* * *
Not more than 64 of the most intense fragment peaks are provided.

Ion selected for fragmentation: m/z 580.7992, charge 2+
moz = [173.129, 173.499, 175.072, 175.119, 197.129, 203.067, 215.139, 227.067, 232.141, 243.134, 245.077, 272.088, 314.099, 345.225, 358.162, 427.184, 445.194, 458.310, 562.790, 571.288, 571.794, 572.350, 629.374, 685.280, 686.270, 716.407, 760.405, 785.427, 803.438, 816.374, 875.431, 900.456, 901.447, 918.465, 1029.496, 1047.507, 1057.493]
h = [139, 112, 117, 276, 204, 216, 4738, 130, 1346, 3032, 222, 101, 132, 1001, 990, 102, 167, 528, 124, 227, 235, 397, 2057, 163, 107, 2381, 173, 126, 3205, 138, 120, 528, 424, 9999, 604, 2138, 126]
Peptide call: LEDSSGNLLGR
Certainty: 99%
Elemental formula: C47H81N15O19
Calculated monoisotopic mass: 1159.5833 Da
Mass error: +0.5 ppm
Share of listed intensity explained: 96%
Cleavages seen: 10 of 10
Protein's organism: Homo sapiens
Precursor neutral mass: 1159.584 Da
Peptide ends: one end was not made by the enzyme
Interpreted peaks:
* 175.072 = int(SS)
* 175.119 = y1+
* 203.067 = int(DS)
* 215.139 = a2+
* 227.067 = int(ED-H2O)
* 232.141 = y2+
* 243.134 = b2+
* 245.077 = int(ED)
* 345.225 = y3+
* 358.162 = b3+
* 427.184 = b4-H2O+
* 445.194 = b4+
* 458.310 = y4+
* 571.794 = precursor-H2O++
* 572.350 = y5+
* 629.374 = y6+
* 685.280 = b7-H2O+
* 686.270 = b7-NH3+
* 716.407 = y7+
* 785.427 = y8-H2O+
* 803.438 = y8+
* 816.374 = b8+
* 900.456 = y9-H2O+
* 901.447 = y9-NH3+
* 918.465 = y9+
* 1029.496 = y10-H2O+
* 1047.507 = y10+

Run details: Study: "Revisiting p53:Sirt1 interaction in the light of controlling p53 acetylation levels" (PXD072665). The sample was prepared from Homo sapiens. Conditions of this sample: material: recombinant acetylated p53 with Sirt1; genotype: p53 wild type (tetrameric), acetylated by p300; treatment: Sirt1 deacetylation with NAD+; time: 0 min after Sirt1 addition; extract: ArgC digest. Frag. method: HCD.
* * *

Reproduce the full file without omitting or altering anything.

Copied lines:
Not more than 64 of the most intense fragment peaks are provided.

Ion selected for fragmentation: m/z 580.7992, charge 2+
moz = [173.129, 173.499, 175.072, 175.119, 197.129, 203.067, 215.139, 227.067, 232.141, 243.134, 245.077, 272.088, 314.099, 345.225, 358.162, 427.184, 445.194, 458.310, 562.790, 571.288, 571.794, 572.350, 629.374, 685.280, 686.270, 716.407, 760.405, 785.427, 803.438, 816.374, 875.431, 900.456, 901.447, 918.465, 1029.496, 1047.507, 1057.493]
h = [139, 112, 117, 276, 204, 216, 4738, 130, 1346, 3032, 222, 101, 132, 1001, 990, 102, 167, 528, 124, 227, 235, 397, 2057, 163, 107, 2381, 173, 126, 3205, 138, 120, 528, 424, 9999, 604, 2138, 126]
Peptide call: LEDSSGNLLGR
Certainty: 99%
Elemental formula: C47H81N15O19
Calculated monoisotopic mass: 1159.5833 Da
Mass error: +0.5 ppm
Share of listed intensity explained: 96%
Cleavages seen: 10 of 10
Protein's organism: Homo sapiens
Precursor neutral mass: 1159.584 Da
Peptide ends: one end was not made by the enzyme
Interpreted peaks:
* 175.072 = int(SS)
* 175.119 = y1+
* 203.067 = int(DS)
* 215.139 = a2+
* 227.067 = int(ED-H2O)
* 232.141 = y2+
* 243.134 = b2+
* 245.077 = int(ED)
* 345.225 = y3+
* 358.162 = b3+
* 427.184 = b4-H2O+
* 445.194 = b4+
* 458.310 = y4+
* 571.794 = precursor-H2O++
* 572.350 = y5+
* 629.374 = y6+
* 685.280 = b7-H2O+
* 686.270 = b7-NH3+
* 716.407 = y7+
* 785.427 = y8-H2O+
* 803.438 = y8+
* 816.374 = b8+
* 900.456 = y9-H2O+
* 901.447 = y9-NH3+
* 918.465 = y9+
* 1029.496 = y10-H2O+
* 1047.507 = y10+

Run details: Study: "Revisiting p53:Sirt1 interaction in the light of controlling p53 acetylation levels" (PXD072665). The sample was prepared from Homo sapiens. Conditions of this sample: material: recombinant acetylated p53 with Sirt1; genotype: p53 wild type (tetrameric), acetylated by p300; treatment: Sirt1 deacetylation with NAD+; time: 0 min after Sirt1 addition; extract: ArgC digest. Frag. method: HCD.